METHODS article

Front. Big Data, 30 August 2022
Sec. Data Science

SemNet: Learning semantic attributes for human activity recognition with deep belief networks

Shanmuga Venkatachalam1, Harideep Nair1*, Ming Zeng1, Cathy Shunwen Tan2, Ole J. Mengshoel1 and John Paul Shen1
  • 1Department of ECE, Carnegie Mellon University, Pittsburgh, PA, United States
  • 2Department of ECE, Anderson School of Management, University of California, Los Angeles, Los Angeles, CA, United States

Human Activity Recognition (HAR) is a prominent application in mobile computing and Internet of Things (IoT) that aims to detect human activities based on multimodal sensor signals generated as a result of diverse body movements. Human physical activities are typically composed of simple actions (such as “arm up”, “arm down”, “arm curl”, etc.), referred to as semantic features. Such abstract semantic features, in contrast to high-level activities (“walking”, “sitting”, etc.) and low-level signals (raw sensor readings), can be developed manually to assist activity recognition. Although effective, this manual approach relies heavily on human domain expertise and is not scalable. In this paper, we address this limitation by proposing a machine learning method, SemNet, based on deep belief networks. SemNet automatically constructs semantic features representative of the axial bodily movements. Experimental results show that SemNet outperforms baseline approaches and is capable of learning features that highly correlate with manually defined semantic attributes. Furthermore, our experiments using a different model, namely deep convolutional LSTM, on household activities illustrate the broader applicability of semantic attribute interpretation to diverse deep neural network approaches. These empirical results not only demonstrate that such a deep learning technique is semantically meaningful and superior to its handcrafted counterpart, but also provides a better understanding of the deep learning methods that are used for Human Activity Recognition.

1. Introduction

Human activity recognition (HAR) through smartphones has been an indispensable component in mobile ubiquitous computing. As a foundation, HAR enables many context-aware applications and services (Chennuru et al., 2012; Wu et al., 2013; Wang et al., 2014). To recognize activities of a mobile user, various machine learning (ML) algorithms have been applied and engineered for specific application contexts (Bao and Intille, 2004; Huynh et al., 2008; Chen et al., 2021).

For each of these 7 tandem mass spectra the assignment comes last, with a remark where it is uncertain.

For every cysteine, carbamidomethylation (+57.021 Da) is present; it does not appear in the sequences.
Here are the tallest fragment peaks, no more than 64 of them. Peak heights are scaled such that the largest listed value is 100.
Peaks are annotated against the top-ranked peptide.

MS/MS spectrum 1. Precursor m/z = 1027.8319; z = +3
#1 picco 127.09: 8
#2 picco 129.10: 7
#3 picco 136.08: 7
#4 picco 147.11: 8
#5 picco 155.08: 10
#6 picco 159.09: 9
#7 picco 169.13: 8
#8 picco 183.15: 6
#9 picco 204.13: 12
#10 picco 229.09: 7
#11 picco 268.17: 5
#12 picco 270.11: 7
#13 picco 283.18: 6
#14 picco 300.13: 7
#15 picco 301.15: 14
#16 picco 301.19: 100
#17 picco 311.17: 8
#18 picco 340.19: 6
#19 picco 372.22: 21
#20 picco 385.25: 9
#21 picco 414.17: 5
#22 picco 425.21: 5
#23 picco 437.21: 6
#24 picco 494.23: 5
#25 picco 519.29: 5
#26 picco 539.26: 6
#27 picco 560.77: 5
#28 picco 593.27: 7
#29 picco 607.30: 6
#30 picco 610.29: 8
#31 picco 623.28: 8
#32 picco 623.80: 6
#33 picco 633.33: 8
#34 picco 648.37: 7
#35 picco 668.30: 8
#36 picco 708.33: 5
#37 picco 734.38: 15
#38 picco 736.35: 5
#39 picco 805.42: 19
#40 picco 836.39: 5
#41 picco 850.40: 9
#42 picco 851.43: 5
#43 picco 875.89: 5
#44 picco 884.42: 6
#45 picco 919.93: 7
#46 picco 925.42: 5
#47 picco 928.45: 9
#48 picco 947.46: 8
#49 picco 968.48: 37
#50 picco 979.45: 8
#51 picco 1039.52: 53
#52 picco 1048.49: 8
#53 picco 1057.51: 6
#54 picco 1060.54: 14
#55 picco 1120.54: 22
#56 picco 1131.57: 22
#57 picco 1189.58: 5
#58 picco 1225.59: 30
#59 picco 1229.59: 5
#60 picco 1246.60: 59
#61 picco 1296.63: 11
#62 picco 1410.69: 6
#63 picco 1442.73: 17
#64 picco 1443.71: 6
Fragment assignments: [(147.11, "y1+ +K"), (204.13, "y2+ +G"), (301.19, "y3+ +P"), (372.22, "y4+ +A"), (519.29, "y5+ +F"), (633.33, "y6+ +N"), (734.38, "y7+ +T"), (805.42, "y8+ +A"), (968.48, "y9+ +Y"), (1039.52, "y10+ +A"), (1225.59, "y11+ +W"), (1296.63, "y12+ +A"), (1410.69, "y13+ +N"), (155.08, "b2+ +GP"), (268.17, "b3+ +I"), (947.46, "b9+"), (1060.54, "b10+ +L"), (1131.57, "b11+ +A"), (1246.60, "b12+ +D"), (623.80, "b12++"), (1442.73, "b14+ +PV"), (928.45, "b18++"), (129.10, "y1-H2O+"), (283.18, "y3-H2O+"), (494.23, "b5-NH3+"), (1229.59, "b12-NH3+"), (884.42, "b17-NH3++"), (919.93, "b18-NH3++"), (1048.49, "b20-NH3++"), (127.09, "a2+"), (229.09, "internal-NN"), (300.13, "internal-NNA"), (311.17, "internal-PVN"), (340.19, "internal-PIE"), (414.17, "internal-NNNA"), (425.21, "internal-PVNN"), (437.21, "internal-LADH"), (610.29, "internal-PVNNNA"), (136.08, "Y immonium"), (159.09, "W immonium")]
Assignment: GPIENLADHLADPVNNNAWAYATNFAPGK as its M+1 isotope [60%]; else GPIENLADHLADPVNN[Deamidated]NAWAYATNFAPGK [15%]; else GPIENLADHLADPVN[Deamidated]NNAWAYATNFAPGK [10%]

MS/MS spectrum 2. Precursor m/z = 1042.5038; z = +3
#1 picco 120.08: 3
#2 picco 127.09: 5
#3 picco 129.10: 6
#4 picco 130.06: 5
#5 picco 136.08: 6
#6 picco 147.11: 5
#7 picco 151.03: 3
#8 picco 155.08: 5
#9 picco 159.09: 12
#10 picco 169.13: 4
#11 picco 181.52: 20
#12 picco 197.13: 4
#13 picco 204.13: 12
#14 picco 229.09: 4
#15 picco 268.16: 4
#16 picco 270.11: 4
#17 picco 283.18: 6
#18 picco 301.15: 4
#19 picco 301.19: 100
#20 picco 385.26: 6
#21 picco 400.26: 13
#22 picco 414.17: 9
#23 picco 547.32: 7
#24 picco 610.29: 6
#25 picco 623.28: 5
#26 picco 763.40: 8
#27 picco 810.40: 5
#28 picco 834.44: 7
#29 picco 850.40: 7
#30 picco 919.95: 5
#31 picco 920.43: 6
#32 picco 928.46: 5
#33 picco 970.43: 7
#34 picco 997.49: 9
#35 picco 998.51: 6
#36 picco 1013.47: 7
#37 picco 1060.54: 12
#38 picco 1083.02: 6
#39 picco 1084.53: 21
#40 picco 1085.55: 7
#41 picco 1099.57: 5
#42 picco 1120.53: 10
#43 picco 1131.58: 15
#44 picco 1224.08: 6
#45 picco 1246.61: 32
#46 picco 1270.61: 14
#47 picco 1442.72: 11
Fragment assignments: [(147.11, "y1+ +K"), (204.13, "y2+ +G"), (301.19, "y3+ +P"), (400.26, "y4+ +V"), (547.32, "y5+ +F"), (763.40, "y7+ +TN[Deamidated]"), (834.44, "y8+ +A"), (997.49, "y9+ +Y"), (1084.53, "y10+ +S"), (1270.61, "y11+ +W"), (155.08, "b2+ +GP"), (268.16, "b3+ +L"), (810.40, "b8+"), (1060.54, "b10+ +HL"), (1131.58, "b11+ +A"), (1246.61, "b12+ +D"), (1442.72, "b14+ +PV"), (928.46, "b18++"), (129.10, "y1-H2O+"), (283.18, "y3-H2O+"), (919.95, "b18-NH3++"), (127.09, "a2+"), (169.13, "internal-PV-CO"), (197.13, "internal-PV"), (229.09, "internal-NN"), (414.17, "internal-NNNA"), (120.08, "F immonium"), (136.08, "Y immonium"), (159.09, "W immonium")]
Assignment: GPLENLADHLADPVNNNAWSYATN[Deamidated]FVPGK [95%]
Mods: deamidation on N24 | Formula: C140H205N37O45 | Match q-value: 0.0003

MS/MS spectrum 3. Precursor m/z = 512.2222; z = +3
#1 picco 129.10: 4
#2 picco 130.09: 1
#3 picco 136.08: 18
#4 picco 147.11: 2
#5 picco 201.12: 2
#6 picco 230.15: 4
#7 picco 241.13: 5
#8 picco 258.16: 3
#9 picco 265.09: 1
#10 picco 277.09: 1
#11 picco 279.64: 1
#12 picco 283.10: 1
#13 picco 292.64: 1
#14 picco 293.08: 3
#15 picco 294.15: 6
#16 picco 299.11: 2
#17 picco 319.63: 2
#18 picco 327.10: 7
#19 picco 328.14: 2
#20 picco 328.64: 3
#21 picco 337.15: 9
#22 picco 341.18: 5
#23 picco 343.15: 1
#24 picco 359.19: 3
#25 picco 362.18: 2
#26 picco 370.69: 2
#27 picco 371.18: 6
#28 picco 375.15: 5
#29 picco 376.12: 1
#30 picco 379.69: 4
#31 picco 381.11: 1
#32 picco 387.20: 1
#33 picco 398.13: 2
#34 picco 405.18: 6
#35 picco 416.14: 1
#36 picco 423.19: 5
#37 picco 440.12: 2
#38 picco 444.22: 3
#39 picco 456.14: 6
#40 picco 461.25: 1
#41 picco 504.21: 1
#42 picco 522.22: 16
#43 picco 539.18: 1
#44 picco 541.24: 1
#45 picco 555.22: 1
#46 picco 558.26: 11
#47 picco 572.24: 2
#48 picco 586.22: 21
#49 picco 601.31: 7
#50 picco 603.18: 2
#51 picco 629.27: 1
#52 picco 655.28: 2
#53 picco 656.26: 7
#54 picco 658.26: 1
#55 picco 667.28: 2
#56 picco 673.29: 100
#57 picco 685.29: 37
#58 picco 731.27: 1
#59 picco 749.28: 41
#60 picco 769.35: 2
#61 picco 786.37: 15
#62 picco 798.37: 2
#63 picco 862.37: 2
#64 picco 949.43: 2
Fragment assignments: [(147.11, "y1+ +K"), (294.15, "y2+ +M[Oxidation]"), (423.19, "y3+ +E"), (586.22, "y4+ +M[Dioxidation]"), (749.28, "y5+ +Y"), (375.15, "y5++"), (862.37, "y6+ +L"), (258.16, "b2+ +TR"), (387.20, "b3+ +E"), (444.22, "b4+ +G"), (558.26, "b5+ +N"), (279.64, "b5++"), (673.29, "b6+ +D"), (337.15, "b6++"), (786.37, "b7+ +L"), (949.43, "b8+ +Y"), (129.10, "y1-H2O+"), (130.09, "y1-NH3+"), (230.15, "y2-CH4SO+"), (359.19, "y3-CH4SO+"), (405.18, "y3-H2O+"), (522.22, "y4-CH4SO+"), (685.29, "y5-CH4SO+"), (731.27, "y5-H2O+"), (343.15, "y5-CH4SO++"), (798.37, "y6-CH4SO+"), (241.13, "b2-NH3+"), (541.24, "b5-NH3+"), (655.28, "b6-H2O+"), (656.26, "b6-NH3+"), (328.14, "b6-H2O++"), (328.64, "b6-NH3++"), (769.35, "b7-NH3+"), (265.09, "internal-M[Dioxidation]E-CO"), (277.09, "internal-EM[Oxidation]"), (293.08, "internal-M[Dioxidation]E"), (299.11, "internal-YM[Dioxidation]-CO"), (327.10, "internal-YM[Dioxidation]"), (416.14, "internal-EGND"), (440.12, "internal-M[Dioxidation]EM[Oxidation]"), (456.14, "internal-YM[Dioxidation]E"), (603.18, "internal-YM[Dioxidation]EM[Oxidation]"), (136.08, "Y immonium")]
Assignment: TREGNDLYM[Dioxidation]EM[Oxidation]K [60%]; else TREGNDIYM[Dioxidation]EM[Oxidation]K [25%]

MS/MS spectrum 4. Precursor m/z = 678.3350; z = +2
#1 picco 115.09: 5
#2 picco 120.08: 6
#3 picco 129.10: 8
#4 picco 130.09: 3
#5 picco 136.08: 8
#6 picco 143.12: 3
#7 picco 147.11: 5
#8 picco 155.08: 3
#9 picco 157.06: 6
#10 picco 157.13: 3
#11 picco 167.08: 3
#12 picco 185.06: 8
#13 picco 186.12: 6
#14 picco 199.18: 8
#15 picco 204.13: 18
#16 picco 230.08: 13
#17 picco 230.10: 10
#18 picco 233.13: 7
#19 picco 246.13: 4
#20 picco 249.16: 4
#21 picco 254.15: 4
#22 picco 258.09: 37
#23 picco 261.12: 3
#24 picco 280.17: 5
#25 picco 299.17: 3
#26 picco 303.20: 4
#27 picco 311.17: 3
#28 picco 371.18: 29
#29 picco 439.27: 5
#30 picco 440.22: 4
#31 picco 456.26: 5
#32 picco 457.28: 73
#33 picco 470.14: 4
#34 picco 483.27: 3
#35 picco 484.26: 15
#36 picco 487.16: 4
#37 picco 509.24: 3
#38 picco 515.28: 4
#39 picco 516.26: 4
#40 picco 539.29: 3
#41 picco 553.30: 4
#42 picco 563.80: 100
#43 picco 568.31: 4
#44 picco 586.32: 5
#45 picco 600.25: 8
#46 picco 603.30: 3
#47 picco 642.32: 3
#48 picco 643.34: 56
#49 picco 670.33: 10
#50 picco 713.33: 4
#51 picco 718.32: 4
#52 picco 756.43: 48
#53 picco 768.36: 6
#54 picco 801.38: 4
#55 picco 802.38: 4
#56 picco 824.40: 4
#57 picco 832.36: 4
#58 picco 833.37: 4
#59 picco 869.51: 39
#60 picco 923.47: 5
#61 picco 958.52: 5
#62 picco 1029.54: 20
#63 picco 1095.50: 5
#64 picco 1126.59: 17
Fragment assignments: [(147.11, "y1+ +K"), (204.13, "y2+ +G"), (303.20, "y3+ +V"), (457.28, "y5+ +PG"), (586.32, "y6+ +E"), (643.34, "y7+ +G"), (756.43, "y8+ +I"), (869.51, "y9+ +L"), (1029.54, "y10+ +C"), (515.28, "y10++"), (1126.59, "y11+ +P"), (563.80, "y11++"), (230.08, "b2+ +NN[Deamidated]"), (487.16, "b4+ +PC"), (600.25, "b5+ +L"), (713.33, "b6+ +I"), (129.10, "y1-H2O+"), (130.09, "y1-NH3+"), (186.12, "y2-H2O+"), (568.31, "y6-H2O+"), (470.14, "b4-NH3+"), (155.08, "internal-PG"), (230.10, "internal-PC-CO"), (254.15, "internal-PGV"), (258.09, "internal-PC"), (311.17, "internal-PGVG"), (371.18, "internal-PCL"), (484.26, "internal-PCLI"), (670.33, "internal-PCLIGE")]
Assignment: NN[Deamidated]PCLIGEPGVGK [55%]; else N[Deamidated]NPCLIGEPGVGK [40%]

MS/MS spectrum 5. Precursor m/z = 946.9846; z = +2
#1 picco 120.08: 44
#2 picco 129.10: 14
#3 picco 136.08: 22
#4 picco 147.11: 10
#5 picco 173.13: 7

Many existing ML methods use labeled training data for every single activity class that the HAR system aims to detect. However, this methodology omits some useful information. For example, rich structural information of the “chest press” activity as shown in Figure 1 can hardly be characterized by such a single class label. At the same time, most existing approaches have to enumerate all existing activity classes, and cannot recognize a previously unseen activity if there were no training samples for that activity (Cheng et al., 2013b). One popular solution to these challenges is to introduce semantic features that capture higher level concepts (Huynh et al., 2008; Cheng et al., 2013b). One approach to introduce such semantic features is by manually designing semantic attributes (Cheng et al., 2013a,b). This approach has also proven effective in computer vision (Farhadi et al., 2009; Liu et al., 2011; Mittelman et al., 2013). Researchers have also applied it in HAR and achieved satisfactory results (Cheng et al., 2013a,b).


Figure 1. High-level activities can be represented by a set of semantic attributes.

Figure 1 illustrates the attribute concept in activity recognition. The workout activity “chest press” may be effectively represented by introducing a set of semantic attributes: “arm forward,” “arm side,” “arm curl,” and so forth.

The attribute representation can be obtained through the following steps: (1) an expert with domain knowledge defines a set of attributes, and each instance in the training dataset has to be labeled with the presence or absence of each attribute; (2) a classifier is trained for each of the attributes using the training data; (3) a feature selection scheme is applied on the attributes to create appropriate feature combination (Farhadi et al., 2009). However, obtaining these attributes is often time consuming and expensive since it requires much effort from test subjects, human annotators and domain experts. This demanding procedure also suffers from a scalability issue when new activities and new low-level features are present. Moreover, selecting attributes manually can be subjective and arbitrary, and may lead to non-discriminative features.

Some unsupervised learning algorithms attempt to construct semantic features instead of attributes. Some approaches rely on latent Dirichlet allocation (LDA) (Blei et al., 2003), which uses a set of topics to describe activities. LDA has been successfully applied in text analysis, information retrieval, computer vision (Lampert et al., 2009), and human activity recognition (Huynh et al., 2008). However, unlike words in text, activity signals have less clear semantic interpretations. Therefore, LDA has not been very successful in identifying semantic feature representations.